Journal of Film and Video
Manuscripts intended for publication, including reviews, should be submitted electronically through the Journal of Film and Video online manuscript submission system. This secure, personalized resource will allow you to track your manuscript through each step of the review and acceptance process. To begin, click here to set up your personal account and upload your submission. Your transmitted material will be reviewed as soon as possible.
Log into an existing Manuscript Submission Upload account
Make a new Manuscript Submission Upload account
Since submissions are reviewed anonymously, author names should be removed from the article, including running heads, references, and notes. The document should be US letter size, and page numbers should appear at the top right of all pages after page 1. All parts of the article must be double spaced, with 1" margins. Photographs or illustrations should be numbered and sent as separate “supplementary files” in the online upload system, with the desired location clearly indicated in the main text. All photos and illustrations should be submitted as separate TIFF image files with image quality of at least 300 dpi. These should be accompanied by captions, credit lines, and secured permission(s) for reprint, and their desired location should be clearly indicated in the main text.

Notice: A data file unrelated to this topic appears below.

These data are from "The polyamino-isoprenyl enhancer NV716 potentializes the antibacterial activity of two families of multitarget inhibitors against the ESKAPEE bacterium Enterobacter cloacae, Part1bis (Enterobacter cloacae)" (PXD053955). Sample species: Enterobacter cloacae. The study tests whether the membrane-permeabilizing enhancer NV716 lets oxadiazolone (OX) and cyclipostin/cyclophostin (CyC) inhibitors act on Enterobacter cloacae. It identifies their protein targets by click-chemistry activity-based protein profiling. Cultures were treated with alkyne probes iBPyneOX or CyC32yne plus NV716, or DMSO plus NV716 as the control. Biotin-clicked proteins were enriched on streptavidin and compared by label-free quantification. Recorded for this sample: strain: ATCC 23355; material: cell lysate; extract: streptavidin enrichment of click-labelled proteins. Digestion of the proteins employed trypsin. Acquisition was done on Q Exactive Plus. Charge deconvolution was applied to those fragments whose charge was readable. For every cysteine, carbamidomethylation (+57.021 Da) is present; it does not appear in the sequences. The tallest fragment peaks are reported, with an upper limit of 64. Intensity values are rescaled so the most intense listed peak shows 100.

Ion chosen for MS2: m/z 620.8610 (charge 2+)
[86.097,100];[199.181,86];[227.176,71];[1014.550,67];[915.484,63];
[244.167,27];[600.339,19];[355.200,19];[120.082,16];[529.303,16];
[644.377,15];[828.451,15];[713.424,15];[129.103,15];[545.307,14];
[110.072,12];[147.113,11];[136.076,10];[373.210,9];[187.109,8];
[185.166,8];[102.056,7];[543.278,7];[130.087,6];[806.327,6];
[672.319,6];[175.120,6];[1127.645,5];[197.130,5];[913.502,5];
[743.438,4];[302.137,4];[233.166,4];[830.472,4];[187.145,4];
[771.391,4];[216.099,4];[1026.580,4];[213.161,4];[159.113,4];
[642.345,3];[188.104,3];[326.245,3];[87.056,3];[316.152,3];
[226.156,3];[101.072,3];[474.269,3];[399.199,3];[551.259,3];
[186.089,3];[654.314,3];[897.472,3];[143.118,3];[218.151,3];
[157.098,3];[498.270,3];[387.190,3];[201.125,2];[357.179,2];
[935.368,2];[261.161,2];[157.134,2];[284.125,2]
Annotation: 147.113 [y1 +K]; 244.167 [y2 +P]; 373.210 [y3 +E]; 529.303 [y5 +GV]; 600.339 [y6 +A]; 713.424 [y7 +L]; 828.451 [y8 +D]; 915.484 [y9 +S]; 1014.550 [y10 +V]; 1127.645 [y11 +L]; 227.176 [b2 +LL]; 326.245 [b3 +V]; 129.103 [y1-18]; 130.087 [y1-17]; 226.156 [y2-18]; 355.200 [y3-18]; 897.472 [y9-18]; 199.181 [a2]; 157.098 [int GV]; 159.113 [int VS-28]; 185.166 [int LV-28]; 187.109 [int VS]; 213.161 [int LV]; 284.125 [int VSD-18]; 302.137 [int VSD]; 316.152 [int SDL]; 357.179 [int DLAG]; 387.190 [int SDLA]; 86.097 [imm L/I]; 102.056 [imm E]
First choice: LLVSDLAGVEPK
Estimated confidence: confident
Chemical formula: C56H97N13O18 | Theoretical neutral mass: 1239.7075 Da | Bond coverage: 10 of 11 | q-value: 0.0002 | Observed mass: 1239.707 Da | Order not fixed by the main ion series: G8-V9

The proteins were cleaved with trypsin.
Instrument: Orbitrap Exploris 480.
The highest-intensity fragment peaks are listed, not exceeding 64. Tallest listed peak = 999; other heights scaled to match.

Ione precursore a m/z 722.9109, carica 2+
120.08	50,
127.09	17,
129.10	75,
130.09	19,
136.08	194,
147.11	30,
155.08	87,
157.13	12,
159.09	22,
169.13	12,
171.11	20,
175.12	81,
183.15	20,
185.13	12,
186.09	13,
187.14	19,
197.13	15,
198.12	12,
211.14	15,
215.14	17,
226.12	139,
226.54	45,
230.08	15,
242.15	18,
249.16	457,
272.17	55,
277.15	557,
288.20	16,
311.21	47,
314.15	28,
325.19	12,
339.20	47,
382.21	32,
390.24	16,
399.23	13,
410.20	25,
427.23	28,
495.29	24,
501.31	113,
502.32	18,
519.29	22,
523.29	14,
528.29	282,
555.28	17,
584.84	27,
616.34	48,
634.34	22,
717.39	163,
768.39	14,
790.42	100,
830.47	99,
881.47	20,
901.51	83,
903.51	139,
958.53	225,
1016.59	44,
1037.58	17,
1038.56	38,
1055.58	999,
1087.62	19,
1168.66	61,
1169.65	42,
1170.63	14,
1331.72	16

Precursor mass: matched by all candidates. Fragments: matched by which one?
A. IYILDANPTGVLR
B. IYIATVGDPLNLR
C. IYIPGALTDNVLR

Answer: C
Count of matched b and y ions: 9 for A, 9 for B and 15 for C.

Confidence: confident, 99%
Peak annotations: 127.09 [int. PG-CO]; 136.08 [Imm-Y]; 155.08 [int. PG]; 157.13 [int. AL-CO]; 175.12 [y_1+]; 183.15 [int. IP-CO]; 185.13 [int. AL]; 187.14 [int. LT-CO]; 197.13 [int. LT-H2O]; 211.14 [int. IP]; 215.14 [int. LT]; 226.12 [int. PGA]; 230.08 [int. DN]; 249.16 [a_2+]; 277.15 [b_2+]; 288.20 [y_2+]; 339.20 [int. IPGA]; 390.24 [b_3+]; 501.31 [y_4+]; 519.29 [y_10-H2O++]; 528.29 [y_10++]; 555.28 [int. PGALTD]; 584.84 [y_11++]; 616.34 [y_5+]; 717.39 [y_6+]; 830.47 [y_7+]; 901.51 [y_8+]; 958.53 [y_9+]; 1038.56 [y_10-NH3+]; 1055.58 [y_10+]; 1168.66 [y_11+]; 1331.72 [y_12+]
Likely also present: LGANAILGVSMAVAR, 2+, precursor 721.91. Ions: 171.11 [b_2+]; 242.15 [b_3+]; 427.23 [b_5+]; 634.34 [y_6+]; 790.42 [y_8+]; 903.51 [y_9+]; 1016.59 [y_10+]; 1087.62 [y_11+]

Manuscripts and reviews should be prepared following the MLA Handbook (Eighth Edition, 2016). An electronic file prepared in Microsoft Word is required for publication. Notes and list of works cited are to appear on pages at the conclusion of the article. The Journal is committed to a policy of nonsexist language; authors are urged to keep this in mind. The editors reserve the right to alter phrasing and punctuation in articles and reviews accepted for publication.
The Journal of Film and Video focuses on scholarship in the fields of film and video production, history, theory, criticism, and aesthetics. It is receptive to articles of 12-35 typewritten pages about film and related media, problems of education in these fields, and the function of film and video in society. The Journal does not ascribe to any specific method as long as the article sheds light on the way we view and teach the production and study of film and video. We ask that the purpose of the article be clearly stated, that its evidence be related to its purpose, and that its conclusions flow from the evidence provided. All articles represent the views of their authors and are not necessarily those of the Journal of Film and Video or the University Film and Video Association.
Lifestyles and Film Styles of American Cinema, 1930-1960
American Film Noir in the 1950s
Reinventing Film Music
Chaplin to Kerouac to Iggy Pop
The Image of the Journalist in Popular Culture
Matthew C. Ehrlich and Joe Saltzman
Edited by Gillian B. Anderson & Ronald H. Sadoff
Edited by Stephen Tropiano